I also experimented with a metal ring, a very short section cut from a pipe, and secured it with two strips of card butted against the ring, and glued to the base card holding it in position. That prevented the up and down movement fairly well, but not twisting. A very tight slot with a good thickness of card might prevent that, but the pressure on the ring would eventually make it dig into the cardboard, and loosen it.
Meanwhile I am expecting a punch and discs, and will be in Rolla planner heaven before long, happily smurfing away --) --)
or to use a smurfy: ;--)

I happened to finish off a

I happened to finish off a bottle of salad dressing yesterday, and while rinsing it out for recycling it struck me: the neck of the bottle was about an inch in diameter. 3-4" long, and already perfectly round. I don't know what type of plastic it is (a #1, whatever that means) but wouldn't it be even easier if you could just cut your plastic rings from a bottle like that? No need to paste them in with three layers of cardboard, or any layers at all.

Cardboard has another role...

in this scheme. If I understand it correctly, the cardboard is actually there to give the rings some stability so they don't go flopping around. Since these are rings, not discs, there is nothing to keep them from flopping, and even slipping through the slots you've cut in the paper. So, gluing them to the cardboard, they keep their distance and position relative to the paper, thus holding everything stiffly (relatively) together. I thought the same thing too, myself, at first. That's why I suggested the zip ties. But after she explained it, I understood the whys and wherefores--I think and hope...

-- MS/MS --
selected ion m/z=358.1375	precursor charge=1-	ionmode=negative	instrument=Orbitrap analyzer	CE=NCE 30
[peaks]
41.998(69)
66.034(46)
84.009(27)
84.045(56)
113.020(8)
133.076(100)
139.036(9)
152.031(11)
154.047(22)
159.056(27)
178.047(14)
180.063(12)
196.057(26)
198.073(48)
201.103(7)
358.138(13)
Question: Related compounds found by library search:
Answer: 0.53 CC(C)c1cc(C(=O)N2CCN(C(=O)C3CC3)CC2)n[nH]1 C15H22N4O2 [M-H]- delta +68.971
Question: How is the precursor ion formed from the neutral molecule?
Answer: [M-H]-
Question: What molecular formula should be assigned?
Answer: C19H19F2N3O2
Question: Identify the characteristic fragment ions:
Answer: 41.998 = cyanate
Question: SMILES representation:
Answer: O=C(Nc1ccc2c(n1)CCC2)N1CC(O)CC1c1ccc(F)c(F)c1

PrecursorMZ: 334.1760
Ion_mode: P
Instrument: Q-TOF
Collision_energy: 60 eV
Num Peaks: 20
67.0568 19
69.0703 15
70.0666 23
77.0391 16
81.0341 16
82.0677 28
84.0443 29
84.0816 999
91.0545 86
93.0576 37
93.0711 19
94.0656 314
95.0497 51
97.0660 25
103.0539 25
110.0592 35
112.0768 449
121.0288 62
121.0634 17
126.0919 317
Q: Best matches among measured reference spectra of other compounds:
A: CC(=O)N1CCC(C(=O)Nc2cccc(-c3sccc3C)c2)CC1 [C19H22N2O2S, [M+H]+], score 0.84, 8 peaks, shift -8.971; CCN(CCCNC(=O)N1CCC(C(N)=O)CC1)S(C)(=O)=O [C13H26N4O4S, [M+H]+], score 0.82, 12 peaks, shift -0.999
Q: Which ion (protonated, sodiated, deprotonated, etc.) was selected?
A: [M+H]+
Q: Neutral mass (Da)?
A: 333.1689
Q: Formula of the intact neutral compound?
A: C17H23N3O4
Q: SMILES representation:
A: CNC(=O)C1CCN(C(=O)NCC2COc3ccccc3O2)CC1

That is right, Jon. After

That is right, Jon. After writing the above post, I added a link to the Flickr picture using unsupported rings, which shows how they flop about, and make a very loose binder.


Thanks for the comments. All I need now is the £60 (approx) to buy a desk punch.

After another post here, I got the idea to add "pl" to a Google search, which turned up old auctions on the Polish online auction web site. That got me thinking ,and I found a supposedly Rollabind desktop punch with (supposedly) thousands of disks (1320 to be exact). Theoretically, these rings are large enough to hold 150 pages each. I put in all these qualifiers, because the auction is a "buy it now" auction for the low price of 40zl. In USD, that's about $14, in Euros, that's about €10, and in British pounds, maybe £7. That's a bit tooo good to be true! However, I bought one, but that was last night. I need to actually receive it before I trust it! There were 5 of them, and there are 3 left. At that price, it may be worth getting for somebody. I can ship, of course. However, there are only 5 days left... Strange thing to find! Oh, here is the link with photos:


... in British pounds, maybe

... in British pounds, maybe £7. That's a bit tooo good to be true!

Wonder what the shipping to England from Poland would be? Um, tempting but that price does look too good to be true.

You have mail! :-)

Can answer my own question

I asked

Wonder what the shipping to England from Poland would be?

and jonglass found out. So now I'm the proud owner of a Rollabind punch and over a thousand rings.

Jon was worried about me being upset over the shiping costs. But even with at 44 zloty the whole thing (punch, disks, and postage) worked out around half the cost of buying a punch at one of the England stockists. So I'm real happy. Now if only someone can lend me time so I can finish up the first stage of my interpreter training and play with the punch I'd be exstatic.

Thanks Jon for all you did.

Would have loved to be in London now...

I'll be checking out the Dutch retailer that someone mentioned before, but I am afraid that the UK references won't be terribly useful to me particularly.

I appreciate the comments though and it is good to know that there is Rollabind stuff out here in Europe.